Style Stories: Cliodhna Prendergast


Food writer, photographer and chef Cliodhna Prendergast is a triple threat who is behind the lens of many a honeyed photo of the Connemara landscape, a place she has called home for most of her life. When she’s not dreaming up delicious photoshoots, she’s bringing the outdoors in at her considered home, cooking up casual chic dinner parties and making sublime comfort food. Cliodhna certainly knows how to winter: here’s some advice we gleaned.

First things first: embrace cosiness. In January, when it gets dark at 4pm, you tend to power down. I’m not sure if we have more time, or if we just have a desire to nestle in and cook something nice and warming. It’s like lighting the fire; it’s what makes wintertime cosy.

On the joy of comfort food in dark days: I love making broth at this time of year, it’s so nourishing. There are lots of variations; make it with beef, bone marrow, dumplings, noodle soup. I make mine with seaweed harvested from Easter time or mushrooms foraged from the woods (the combination is excellent for you). It's such a balm for the kids, especially if anyone has a cold. Serve it on a winter's day with bread: it’s heartwarming.

Cook this when there’s nothing in the cupboard: Risotto is great for a mid-week night when you haven’t done the shopping. The next day, we make risotto cakes for the kids as an after school treat (you fry them on the pan like potato cakes, the rice goes crispy). My favourite way to make a risotto, though, is with bacon, served with a fried egg on top. Pure comfort food: it’s wholesome and warming and lovely.




My guilty pleasure: is my collection of cookbooks. I love flicking through to get an idea and then sometimes I do my own version of a recipe. My favourites are Nigel Slater and Rory O’Connell, he has this beautiful and simple way to how he cooks. I photographed the new Ballymaloe Deserts by JR Ryall, the pastry chef at Ballymaloe (the man behind the house’s famous dessert trolley), and would highly recommend it.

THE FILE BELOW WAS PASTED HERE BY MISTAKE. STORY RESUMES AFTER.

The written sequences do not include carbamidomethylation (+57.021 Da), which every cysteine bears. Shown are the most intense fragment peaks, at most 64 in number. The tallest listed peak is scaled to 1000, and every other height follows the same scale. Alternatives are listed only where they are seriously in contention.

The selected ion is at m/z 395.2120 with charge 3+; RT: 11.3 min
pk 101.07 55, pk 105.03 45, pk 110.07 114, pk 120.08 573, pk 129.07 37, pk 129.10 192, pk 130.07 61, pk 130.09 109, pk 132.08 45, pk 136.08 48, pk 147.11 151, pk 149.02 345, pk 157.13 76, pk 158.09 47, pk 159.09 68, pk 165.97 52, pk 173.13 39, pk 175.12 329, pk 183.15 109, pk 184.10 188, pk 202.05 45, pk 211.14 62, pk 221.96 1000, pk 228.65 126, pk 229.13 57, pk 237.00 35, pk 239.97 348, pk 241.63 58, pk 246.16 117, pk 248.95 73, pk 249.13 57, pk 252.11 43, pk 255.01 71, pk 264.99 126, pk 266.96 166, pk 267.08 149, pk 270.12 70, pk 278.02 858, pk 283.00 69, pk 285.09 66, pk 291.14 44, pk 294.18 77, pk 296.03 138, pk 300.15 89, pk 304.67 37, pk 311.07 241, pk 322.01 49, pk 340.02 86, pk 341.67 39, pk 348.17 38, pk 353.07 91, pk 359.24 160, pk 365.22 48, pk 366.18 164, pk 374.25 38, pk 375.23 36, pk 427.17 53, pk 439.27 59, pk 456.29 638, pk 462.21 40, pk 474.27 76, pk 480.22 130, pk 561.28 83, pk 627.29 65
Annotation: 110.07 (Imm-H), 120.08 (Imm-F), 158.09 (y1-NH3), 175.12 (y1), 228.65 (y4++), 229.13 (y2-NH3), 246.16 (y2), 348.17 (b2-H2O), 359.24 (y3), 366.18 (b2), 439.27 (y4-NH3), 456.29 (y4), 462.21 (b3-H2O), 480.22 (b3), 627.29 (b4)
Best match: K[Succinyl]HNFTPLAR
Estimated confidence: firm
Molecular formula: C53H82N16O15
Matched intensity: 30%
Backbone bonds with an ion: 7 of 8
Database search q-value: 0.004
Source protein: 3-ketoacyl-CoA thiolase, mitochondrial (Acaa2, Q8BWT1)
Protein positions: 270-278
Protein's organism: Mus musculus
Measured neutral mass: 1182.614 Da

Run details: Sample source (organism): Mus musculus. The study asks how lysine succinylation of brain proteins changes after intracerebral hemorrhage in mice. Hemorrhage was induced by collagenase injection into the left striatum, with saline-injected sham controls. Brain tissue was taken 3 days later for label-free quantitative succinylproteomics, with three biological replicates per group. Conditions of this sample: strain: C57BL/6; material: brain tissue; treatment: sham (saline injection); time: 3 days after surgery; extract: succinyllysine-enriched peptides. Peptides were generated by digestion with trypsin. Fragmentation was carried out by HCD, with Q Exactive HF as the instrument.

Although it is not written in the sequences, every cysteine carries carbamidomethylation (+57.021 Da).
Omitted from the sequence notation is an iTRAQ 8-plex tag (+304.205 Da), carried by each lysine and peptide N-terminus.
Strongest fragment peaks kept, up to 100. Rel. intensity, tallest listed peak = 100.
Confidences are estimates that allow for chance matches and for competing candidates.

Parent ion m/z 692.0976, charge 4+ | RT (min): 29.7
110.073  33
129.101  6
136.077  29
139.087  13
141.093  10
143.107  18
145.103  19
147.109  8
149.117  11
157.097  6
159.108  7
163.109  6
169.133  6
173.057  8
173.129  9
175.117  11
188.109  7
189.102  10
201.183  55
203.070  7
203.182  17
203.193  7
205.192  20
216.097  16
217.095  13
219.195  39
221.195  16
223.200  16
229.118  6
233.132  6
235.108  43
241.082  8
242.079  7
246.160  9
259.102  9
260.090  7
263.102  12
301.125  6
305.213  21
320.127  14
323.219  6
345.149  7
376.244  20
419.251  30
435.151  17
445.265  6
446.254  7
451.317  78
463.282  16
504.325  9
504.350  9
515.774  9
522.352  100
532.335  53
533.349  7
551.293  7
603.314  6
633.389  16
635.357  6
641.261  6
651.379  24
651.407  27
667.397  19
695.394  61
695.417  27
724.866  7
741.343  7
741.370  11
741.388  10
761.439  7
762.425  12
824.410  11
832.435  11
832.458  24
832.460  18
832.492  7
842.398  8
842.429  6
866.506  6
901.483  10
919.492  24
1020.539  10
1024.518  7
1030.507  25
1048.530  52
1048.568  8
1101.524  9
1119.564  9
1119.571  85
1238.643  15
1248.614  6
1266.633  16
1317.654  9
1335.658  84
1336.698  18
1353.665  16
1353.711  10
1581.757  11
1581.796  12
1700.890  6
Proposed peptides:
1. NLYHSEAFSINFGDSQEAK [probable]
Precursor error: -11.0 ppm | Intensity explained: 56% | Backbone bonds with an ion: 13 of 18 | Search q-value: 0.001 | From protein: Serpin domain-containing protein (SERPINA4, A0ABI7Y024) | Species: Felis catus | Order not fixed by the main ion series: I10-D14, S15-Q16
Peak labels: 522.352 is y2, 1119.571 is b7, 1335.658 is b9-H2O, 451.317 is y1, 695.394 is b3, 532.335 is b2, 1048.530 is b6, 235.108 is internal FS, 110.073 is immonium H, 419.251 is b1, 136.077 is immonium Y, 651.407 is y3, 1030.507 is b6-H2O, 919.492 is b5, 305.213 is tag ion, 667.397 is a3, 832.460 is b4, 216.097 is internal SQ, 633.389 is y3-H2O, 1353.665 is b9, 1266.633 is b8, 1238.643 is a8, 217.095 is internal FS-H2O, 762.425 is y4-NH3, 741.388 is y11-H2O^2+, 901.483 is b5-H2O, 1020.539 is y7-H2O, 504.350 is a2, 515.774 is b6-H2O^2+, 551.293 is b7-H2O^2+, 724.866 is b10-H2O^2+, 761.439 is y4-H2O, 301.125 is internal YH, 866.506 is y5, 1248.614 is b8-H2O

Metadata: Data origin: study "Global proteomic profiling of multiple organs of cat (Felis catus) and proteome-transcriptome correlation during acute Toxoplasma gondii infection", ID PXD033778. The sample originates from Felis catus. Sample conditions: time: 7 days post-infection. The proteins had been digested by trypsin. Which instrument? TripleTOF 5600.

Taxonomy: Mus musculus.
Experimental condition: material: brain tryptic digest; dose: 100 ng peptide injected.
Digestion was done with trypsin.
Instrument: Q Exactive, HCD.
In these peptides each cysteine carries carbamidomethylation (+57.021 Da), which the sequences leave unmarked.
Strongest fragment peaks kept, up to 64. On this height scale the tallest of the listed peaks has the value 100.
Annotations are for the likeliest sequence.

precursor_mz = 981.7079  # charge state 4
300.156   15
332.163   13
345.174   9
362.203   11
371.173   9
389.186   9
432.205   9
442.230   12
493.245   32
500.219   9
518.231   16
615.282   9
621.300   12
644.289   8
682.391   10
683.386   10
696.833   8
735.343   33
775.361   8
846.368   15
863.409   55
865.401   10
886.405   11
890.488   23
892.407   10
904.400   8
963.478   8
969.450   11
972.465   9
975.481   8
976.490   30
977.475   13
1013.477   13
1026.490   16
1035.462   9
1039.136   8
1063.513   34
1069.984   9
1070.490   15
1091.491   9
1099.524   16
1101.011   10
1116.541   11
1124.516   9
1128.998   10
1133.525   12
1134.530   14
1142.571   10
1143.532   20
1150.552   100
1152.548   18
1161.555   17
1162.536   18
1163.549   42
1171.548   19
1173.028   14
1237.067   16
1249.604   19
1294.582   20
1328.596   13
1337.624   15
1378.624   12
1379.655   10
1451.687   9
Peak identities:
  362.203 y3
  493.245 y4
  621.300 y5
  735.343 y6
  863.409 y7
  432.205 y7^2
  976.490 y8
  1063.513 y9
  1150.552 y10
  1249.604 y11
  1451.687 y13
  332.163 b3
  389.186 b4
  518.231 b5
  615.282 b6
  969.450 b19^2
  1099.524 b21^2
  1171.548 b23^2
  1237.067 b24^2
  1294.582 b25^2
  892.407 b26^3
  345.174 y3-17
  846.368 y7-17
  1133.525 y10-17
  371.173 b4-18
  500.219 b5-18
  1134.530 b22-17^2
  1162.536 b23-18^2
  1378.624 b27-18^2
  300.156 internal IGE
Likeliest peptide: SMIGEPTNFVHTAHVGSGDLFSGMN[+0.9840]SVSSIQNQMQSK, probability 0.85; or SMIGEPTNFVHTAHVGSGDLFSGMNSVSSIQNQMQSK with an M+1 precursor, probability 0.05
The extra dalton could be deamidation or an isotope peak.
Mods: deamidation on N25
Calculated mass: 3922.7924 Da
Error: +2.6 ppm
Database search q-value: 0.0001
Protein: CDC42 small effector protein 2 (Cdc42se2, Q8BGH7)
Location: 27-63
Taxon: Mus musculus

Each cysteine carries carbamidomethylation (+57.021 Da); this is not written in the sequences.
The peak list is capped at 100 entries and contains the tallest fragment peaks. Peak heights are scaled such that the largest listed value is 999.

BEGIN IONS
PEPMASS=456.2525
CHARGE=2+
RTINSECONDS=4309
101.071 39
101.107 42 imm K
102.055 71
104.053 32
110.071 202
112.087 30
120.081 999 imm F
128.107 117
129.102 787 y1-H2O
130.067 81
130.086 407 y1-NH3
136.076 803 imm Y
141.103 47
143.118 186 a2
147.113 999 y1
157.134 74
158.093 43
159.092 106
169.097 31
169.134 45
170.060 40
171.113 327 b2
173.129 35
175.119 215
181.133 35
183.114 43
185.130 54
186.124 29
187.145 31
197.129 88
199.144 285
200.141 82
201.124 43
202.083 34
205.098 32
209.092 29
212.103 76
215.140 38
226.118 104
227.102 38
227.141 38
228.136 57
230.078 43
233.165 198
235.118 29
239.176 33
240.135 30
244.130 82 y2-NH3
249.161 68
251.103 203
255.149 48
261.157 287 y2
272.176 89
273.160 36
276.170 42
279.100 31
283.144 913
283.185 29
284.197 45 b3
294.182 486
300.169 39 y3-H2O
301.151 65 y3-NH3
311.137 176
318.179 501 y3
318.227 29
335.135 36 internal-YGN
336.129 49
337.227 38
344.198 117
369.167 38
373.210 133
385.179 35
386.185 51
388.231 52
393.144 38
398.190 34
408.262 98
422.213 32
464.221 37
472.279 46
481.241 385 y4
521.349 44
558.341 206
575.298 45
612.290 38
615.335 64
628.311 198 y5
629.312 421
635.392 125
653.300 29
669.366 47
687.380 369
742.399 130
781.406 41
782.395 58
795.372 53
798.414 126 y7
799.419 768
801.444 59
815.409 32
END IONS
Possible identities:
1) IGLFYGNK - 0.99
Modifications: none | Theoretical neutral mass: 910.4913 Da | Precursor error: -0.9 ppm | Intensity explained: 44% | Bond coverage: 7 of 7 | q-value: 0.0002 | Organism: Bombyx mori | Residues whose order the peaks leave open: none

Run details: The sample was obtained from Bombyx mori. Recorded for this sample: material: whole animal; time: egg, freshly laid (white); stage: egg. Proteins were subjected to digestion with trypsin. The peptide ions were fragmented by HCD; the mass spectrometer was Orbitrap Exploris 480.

Beat the January blues with chocolate: Make a chocolate fudge pudding and serve it with caramelised blood oranges and crème fraîche. The pudding is a Ballymaloe recipe and it’s the easiest thing on earth: you could do it after dinner, it only takes 20 minutes in the oven.



Let there be light: I light candles every night. I buy beeswax candles by Brookfield Farm, and I tend to mix them with multi-coloured ones from Tiger and Provenance, a local shop in Clifden. The more you have, the less you’re afraid to burn them! I’m also hooked on incense sticks from Dublin brand Fenix, they have these really deep sensual smells, like myrrh and frankincense, that are wintery without being overtly Christmassy.

Precious moments make for excellent jewellery: Jewellery isn’t so much about embellishment rather, a piece that means something to me. It’s something simple that’s not a showy statement. My favourite piece is a ring I got in Sicily a few years ago, made by a friend of a friend who is a jeweller. It’s a beautiful little ring with three flowers that’s speckled with brown diamonds. I also wear a bracelet belonging to my daughter, gifted to her by an eccentric aunt of mine. It’s a clasped gold bracelet that she allows me to wear ‘on loan’ from time to time. Although, she likes to remind me that “It’s mine!”.

Fancy a dip? Sea swimming feels a bit cliched but it’s a lovely thing to do. My daily swim is a real indulgence in wintertime. It’s social as I meet people there, and it’s about taking time for myself, even when the day is busy. I’ve just bought a pair of neoprene swimming togs; fingers crossed they will help combat the January temperatures!